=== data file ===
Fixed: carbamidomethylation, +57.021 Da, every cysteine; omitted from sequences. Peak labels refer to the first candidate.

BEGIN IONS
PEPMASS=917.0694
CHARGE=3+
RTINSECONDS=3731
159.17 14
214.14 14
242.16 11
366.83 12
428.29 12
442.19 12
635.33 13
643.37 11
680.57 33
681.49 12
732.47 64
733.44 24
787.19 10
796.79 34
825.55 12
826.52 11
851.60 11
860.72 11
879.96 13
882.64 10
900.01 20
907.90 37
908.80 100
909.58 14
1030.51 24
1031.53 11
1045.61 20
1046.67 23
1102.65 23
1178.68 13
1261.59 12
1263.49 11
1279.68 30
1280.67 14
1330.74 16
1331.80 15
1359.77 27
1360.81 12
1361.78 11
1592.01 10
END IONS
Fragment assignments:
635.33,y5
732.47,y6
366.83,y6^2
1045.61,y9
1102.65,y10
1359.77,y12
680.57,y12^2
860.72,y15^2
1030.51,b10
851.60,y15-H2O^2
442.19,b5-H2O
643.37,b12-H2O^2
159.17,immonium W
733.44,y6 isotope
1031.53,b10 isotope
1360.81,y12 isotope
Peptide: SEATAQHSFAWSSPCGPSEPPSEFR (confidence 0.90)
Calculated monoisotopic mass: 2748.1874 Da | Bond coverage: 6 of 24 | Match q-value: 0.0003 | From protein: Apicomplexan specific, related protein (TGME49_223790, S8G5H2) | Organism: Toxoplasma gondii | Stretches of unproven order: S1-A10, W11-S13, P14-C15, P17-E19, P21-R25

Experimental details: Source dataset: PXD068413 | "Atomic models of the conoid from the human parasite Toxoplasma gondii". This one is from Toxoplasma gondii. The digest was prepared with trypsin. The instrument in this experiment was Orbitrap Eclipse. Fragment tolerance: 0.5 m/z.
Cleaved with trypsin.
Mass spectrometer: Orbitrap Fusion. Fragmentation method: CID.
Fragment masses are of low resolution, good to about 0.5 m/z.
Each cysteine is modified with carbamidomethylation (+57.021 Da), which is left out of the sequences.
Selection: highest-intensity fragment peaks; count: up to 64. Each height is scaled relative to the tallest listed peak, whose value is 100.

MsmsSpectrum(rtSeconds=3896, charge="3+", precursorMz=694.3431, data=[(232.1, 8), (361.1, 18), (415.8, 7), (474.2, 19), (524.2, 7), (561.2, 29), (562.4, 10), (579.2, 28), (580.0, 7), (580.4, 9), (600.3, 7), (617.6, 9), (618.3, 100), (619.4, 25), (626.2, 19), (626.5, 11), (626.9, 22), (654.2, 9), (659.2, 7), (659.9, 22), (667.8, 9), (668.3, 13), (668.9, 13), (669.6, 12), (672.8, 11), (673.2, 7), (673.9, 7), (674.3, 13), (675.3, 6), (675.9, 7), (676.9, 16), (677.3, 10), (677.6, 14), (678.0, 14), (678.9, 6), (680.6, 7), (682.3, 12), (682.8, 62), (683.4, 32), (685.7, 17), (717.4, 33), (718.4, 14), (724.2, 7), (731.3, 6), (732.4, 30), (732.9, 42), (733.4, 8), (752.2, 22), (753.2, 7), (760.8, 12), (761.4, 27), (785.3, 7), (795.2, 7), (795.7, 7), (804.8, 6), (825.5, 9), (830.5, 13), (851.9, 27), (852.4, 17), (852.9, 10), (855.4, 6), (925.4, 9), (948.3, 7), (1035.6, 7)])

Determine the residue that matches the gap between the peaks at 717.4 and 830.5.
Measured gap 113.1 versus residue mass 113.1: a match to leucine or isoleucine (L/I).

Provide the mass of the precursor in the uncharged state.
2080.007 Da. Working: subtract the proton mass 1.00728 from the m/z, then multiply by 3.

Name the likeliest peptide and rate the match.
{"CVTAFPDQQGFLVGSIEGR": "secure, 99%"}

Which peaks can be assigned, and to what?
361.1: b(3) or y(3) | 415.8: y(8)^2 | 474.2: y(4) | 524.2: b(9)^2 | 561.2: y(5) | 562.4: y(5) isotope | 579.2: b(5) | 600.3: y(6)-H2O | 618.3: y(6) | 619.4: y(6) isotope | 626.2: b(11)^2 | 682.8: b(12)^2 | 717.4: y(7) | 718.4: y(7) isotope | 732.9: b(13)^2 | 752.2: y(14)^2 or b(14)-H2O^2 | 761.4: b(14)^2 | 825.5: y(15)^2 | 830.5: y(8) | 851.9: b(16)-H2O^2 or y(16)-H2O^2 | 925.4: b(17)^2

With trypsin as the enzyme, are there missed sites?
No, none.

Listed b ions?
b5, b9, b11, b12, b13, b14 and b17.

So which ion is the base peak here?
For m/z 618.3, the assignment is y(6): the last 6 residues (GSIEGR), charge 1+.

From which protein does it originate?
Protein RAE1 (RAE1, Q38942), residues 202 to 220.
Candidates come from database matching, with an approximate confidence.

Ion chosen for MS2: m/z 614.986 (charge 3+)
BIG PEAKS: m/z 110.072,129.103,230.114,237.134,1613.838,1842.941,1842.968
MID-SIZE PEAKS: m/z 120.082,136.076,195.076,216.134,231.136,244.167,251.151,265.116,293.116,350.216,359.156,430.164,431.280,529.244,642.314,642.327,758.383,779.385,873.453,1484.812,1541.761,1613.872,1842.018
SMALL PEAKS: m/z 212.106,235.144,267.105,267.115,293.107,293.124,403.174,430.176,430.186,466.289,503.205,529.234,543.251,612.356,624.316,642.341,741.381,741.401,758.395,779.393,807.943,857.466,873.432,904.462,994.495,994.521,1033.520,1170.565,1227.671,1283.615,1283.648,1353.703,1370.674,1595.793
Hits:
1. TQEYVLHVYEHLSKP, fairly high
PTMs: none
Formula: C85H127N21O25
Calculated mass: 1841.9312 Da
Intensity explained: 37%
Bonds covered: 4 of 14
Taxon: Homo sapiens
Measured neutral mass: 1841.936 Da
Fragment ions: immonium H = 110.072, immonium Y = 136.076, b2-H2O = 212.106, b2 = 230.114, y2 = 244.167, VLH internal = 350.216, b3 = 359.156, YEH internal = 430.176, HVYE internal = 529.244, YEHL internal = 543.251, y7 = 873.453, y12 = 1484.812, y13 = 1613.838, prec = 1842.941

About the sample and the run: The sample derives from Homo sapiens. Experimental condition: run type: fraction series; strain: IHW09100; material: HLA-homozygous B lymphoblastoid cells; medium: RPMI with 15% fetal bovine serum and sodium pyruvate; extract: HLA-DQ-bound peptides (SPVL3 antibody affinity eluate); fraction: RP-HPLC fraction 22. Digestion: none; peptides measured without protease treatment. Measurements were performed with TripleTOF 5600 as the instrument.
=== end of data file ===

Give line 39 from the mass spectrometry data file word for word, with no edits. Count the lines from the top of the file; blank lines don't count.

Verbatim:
1280.67 14